A date was set for the event. Then on a Saturday morning, the committee met in the warehouse to hand-address 700 postcards to ONB members, friends, business associates, and a list of artists and supporters of the Museum of Art. Linda arranged for two kegs of beer and huge bags of popcorn from Sysco Foods. Scott scored a donation of three cases of wine from a vendor.
Bob and Pat reduced their floor plans to a page that could be copied and folded as a guide for the open house. Their renderings were mounted on easels. Bob outlined the proposed loft apartments with bright red tape on the floor of the warehouse and hung sheets of newsprint where the front door would be with the apartment number written in red. Linda positioned gift-wrapped boxes with slits for forms requesting information on leasing near the kegs, popcorn, and the exit.
On the evening of the open house a steady stream of people came into the warehouse. Some stayed on the first floor and socialized, but most climbed the stairs with the floor plans in hand and walked about in the spaces outlined with tape behind the newsprint ”doors.” After our last visitor left, we were delighted to find dozens of forms in the boxes. Some had notes of thanks and good wishes, but many had asked for leasing information. Several indicated which loft they wanted to lease. We were thrilled.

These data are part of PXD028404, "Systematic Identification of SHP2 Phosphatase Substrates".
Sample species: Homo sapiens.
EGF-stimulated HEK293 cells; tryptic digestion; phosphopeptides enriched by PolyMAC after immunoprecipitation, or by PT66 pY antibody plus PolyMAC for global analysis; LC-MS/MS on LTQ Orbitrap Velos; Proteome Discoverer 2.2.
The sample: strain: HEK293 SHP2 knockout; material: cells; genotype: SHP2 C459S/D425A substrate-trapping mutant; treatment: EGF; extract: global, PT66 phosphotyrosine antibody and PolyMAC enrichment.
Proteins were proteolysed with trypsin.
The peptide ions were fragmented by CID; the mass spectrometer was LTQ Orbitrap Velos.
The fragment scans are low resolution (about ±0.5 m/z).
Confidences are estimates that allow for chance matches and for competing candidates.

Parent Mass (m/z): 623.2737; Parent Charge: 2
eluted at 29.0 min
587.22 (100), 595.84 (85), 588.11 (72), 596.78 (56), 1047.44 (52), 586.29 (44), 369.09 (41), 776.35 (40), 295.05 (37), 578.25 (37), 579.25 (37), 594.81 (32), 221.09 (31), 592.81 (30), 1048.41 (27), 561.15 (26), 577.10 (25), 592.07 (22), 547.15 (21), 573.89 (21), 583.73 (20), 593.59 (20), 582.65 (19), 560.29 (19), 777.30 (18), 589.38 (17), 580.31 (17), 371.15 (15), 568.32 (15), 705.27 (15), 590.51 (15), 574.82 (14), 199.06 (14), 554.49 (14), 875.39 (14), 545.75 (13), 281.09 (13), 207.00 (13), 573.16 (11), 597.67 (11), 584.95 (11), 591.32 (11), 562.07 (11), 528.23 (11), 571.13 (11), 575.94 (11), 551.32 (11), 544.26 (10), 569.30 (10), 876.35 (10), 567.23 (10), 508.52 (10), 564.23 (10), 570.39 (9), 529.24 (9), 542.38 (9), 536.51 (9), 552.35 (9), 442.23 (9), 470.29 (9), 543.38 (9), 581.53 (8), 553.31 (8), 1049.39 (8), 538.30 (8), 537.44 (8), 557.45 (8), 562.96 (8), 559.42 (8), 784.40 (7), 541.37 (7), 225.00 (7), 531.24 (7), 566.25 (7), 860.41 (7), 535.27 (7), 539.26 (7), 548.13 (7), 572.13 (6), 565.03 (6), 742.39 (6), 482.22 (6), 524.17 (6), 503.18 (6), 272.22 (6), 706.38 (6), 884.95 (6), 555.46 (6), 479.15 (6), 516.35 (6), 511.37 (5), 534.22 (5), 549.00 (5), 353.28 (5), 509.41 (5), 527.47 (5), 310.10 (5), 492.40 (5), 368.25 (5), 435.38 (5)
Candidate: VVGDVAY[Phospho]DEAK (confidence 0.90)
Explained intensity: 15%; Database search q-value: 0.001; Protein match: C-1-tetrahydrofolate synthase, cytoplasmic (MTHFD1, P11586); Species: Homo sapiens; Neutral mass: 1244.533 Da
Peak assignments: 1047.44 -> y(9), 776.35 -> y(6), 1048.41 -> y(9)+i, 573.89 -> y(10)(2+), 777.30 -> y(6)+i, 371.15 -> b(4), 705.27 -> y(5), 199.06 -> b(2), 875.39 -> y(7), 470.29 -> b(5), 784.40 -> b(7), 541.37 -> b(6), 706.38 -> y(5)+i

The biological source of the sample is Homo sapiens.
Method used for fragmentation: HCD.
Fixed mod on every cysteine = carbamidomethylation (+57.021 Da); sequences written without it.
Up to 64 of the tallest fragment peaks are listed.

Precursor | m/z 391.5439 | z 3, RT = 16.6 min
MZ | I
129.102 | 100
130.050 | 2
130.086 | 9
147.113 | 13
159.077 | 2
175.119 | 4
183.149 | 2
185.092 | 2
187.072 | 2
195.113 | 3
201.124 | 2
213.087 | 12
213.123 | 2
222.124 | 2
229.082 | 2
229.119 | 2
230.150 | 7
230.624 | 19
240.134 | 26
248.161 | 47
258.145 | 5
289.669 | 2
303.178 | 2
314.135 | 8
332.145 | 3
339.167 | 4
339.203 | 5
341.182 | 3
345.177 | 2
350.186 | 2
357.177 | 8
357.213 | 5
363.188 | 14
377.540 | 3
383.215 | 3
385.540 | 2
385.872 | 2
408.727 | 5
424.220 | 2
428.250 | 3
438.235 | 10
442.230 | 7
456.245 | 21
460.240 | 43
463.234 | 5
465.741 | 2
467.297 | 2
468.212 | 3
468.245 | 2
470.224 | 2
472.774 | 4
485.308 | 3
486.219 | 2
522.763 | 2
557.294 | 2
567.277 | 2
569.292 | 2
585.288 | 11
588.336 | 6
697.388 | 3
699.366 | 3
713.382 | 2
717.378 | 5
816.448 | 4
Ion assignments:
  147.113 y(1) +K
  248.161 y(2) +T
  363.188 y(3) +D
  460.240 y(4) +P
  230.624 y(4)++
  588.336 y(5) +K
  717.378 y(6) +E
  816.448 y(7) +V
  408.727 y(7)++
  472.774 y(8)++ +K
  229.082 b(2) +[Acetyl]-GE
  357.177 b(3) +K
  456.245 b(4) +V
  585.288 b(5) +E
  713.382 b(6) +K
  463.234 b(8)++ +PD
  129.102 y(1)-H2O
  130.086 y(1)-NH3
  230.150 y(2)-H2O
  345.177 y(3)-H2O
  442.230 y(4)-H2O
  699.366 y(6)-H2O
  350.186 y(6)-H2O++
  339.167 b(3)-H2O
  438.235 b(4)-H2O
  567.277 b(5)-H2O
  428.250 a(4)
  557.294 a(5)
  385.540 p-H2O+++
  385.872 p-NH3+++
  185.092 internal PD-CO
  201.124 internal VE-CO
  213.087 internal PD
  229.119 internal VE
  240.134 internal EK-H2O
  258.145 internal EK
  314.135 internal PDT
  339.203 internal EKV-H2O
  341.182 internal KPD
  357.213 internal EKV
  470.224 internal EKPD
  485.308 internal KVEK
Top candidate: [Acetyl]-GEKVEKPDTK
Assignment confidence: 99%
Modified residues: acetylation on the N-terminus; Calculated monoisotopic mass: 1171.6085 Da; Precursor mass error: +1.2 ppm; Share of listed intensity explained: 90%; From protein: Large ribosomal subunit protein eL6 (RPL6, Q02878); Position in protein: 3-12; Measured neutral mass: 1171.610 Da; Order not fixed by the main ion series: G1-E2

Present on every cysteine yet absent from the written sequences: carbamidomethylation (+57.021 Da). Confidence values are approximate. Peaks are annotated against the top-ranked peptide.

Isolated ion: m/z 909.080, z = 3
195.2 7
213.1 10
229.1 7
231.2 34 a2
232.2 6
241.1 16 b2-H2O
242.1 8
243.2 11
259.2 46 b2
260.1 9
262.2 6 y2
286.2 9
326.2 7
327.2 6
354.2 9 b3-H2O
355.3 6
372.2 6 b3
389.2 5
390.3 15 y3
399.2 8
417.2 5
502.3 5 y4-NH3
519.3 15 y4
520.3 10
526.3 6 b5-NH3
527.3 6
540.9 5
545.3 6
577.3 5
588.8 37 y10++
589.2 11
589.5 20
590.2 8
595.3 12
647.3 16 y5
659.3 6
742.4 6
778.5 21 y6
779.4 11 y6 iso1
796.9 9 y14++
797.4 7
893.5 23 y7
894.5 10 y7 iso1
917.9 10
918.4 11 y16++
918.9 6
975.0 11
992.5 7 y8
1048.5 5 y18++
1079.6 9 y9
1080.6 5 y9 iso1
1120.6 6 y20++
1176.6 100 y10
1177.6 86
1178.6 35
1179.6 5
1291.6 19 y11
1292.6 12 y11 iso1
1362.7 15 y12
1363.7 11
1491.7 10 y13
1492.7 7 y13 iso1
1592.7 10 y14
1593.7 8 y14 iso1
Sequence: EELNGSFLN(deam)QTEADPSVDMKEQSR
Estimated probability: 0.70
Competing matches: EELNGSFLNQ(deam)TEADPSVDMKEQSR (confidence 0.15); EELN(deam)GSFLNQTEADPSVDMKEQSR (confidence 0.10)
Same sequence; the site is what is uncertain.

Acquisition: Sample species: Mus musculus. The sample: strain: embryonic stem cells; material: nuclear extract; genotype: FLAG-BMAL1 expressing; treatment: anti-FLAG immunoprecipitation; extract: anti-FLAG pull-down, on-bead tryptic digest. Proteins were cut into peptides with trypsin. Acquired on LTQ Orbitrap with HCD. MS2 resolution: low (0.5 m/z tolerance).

By the end of the week, Bo executed leases for all 15 loft apartments and had a long waiting list. Jim Reed wanted one for his rare book business, artist Toni Tully rented a loft for her studio, and two photographers chose lofts with space for darkrooms beneath a sleeping platform. Bob Burns and his partner David Blake took a loft. Judy Thompson, vice-president of Thompson Tractor, leased an apartment for out-of-town visitors.